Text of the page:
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Dance department kicks off new year with annual student choreography showcase

Featuring performances from an array of musical and dance genres, this year’s STUCHO started 2024 with a bang. The show, held in the VST on Jan. 5, was packed with original and unconventional dances, choreographed by students from all four grade levels.

The Student Choreography Showcase is an annual dance performance where students have the opportunity to showcase innovation, creativity and style. Students design their own routines and recruit their peers to bring the choreography to life.

This year’s production showcased routines choreographed by seniors Addy McKenney and Gabby Saadia; juniors Amanda Frankfort and Kai Gomez; sophomores Patrick Tsang and Raka Agrawal and freshmen Alyssa Theofandis and Elisha Hasan.

The showcase began with a version of the alternative classic “Seven Nation Army” as juniors Elise DiPaolo, Amanda Frankfort, Rayna Kim and Genna Larsen emerged behind the curtain donning tap shoes and green cargo pants. Inspired by modern tap dancers, Tsang choreographed the hybrid opening number, fusing hip-hop into his tap number.

“I wanted to challenge myself and break the stereotype of classical tap,” Tsang said. “I feel that tap has evolved into something so much cooler.”

As the four juniors left the stage and the applause faded, a trio comprised of Gomez and seniors Kate Lu and Luciana Owsley entered the stage to perform a dance to a spoken word piece Billie Eilish. The dance, choreographed by Saadia, featured the three students physically supporting each other in front of a mirror, ending with Lu facing the mirror in a confident stance.

Warm light flooded the stage for the next piece, choreographed by Agrawal. The dance featured a jubilant jazz tempo as the dancers kicked and twirled across the stage in sparkling costumes to the song “Hot-and-Cold Case.”

As the song faded, the mood began to shift: dark, gloomy lights casted the stage while sophomores Lydia Huang and Tsang and juniors Larsen and Ryan Shen entered the stage.

Inspired by the 2000s western movie “Brokeback Mountain,” Gomez created “a romance between two duets.” The piece featured music by Orville Peck and displayed emotional moments between the four dancers.

“I took the feeling that the movie gives you and used that as inspiration,” Gomez said. “The movie is a very slow burn, and it’s a devastating story. I wanted it to capture the feeling of not being able to express who you really are.”

Once the applause for Gomez’s act faded, a trio of freshmen stepped onto the stage. Alyssa Al-Uqdah, Samantha Boyd and Theofanidis wore billowing red dresses, which flowed across the stage as they leapt and turned. The cool stage lighting, designed by sophomore Caroline Thompson, contrasted the dancers’ bright gowns. The contemporary number, choreographed by Hasan, featured a balance of sharp and flowy movements.

“I haven’t danced for a very long time, and I wanted to use the opportunity to try something new,” Hasan said. “I wanted my piece to be about growth, based on my growth in dance.”

Thirteen dancers then entered the stage as white light and brass flooded the VST. Sporting all black, the group performed a jazz number to “Feeling Good,” choreographed by McKenney. The dancers strutted across the stage and energized the crowd with dynamic poses and lifts.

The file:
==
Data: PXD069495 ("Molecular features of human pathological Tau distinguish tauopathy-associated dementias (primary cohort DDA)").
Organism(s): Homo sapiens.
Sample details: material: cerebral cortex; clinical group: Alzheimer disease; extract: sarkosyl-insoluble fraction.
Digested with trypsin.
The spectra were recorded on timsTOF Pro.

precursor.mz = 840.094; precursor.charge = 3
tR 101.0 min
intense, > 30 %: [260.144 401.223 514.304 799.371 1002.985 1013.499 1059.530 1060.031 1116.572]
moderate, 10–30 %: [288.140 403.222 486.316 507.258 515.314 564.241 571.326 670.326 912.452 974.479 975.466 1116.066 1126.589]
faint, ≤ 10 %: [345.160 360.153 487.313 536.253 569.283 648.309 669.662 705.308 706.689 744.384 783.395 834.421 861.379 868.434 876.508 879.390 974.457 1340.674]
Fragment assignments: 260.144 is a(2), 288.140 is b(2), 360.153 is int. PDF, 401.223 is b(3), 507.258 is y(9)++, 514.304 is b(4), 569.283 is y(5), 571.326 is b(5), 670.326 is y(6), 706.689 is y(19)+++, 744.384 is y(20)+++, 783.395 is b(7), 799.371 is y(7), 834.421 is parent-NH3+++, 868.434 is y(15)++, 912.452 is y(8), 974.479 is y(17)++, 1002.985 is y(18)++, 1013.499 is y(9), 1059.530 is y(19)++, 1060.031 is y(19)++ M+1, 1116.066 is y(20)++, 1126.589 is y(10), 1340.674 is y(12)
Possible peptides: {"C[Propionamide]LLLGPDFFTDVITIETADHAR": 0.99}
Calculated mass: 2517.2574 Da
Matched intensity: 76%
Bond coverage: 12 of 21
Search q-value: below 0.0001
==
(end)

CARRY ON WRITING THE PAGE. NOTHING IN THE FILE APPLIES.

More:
“I wanted everyone to have a dance that they enjoyed performing,” McKenney said.

Choreographed by Frankfort, the next piece spread an eerie feel amongst the crowd as sophomore Caroline Basu entered the stage alongside sophomore Kenzie Chu, who flashed an intentionally unnerving smile and a doll-like bow.

As the dance began, Chu moved as if she was under Basu’s control, performing to the song “Dollhouse” by Melanie Martinez. During the middle of the dance, Chu dramatically gave Basu her bow,  signifying her taking control over the composition.

“I feel like the dance had an interesting storyline and I could really map out the feelings of my character,” Chu said.

The mood shifted as freshmen Al-Uqdah, Claire Chih, Hassan and Theofandis bounded onto the stage. They tied their hair back with star-spangled bandanas, and the dancers’ baggy silver pants refracted the stage lights as “AMERICA HAS A PROBLEM” boomed in VST. The energetic hip hop dance, designed by Theofandis, featured sharp poses and movements that engaged the audience.

“It was a really fun piece,” Hasan said. “I don’t have any hip hop background, and I loved being exposed to a new style of dance.”

The showcase ended with the iconic senior performance “SKA,” choreographed by Saadia and McKenney. The dance featured a blend of music by Jennifer Lopez and ABBA to create an upbeat, energizing routine that captivated the audience.

The choreographers made a point to showcase all participating seniors as they performed in their last STUCHO showcase.

“It was bittersweet,” McKenney said. “I was thankful to be able to choreograph as opposed to other years when I’ve just been a dancer.”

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About the Contributors
Lee Monistere
Lee Monistere, Production Manager
Lee Monistere ('26) joined The Review in 2022 as a freshman. Her lucky numbers are 7, 2, and 9. Her last name has multiple pronunciations.
Eshna Das
Eshna Das, Online Section Editor
Eshna Das ('26) joined The Review in 2022 as a freshman.  She loves the color purple and has both a pet dog and a pet cat (no, they don't get along).
Horatio Wilcox
Horatio Wilcox, Staff Writer
Horatio Wilcox ('26) joined The Review in 2023 as a sophomore. His favorite women’s cricket team are the Belarusians. He is from New York but does not have an accent and will not say “Hey, I’m walking here.”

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